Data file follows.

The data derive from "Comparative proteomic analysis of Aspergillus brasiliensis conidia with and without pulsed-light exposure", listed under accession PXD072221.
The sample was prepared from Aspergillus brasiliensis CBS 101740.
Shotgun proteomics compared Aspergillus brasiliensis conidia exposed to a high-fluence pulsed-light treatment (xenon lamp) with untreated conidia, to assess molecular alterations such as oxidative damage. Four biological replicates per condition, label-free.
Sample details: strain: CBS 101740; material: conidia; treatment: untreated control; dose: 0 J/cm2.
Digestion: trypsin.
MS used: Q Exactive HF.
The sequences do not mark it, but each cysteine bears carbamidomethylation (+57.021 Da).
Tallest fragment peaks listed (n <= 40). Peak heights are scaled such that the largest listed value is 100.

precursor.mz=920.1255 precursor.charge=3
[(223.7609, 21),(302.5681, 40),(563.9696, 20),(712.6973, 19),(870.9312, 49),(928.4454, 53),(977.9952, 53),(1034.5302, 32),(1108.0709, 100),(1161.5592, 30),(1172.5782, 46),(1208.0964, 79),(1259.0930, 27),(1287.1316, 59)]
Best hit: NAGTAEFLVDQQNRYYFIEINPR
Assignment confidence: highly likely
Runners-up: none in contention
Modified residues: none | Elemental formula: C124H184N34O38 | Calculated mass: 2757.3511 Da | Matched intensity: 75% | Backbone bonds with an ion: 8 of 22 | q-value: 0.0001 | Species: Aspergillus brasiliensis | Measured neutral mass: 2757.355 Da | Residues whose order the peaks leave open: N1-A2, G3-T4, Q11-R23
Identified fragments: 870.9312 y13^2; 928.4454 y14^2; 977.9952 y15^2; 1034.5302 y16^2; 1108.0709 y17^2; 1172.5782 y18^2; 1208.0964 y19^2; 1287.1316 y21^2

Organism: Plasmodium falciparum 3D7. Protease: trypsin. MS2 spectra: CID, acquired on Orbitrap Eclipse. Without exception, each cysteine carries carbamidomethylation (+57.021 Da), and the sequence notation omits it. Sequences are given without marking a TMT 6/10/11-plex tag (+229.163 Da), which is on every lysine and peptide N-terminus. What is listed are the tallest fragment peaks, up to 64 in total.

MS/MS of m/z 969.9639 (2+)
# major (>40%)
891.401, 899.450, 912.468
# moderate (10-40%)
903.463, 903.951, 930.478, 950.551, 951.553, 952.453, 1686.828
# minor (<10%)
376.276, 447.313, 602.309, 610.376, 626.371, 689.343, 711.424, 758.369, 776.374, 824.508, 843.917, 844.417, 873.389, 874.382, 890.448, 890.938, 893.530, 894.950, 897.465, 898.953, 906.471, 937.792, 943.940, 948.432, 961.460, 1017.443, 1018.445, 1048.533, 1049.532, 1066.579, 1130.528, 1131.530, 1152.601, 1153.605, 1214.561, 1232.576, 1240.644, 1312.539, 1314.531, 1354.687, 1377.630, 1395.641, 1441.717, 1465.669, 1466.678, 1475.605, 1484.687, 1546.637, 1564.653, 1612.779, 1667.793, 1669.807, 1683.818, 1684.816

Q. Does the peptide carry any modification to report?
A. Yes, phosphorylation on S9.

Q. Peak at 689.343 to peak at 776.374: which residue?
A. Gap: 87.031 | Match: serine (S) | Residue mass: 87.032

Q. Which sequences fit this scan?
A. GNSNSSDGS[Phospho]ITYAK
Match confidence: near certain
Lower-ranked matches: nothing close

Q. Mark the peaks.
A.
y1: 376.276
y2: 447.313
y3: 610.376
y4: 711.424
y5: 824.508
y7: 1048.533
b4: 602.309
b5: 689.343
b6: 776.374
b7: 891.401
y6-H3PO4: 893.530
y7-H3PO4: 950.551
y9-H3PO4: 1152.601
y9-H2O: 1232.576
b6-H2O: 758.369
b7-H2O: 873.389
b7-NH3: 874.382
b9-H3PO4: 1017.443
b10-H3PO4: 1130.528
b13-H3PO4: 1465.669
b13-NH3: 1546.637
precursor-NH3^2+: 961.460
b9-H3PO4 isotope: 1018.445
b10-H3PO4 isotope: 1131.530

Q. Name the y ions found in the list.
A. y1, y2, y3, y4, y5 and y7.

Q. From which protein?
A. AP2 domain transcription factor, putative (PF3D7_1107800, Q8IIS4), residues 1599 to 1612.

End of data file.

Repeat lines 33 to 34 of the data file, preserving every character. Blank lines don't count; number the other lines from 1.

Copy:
A.
y1: 376.276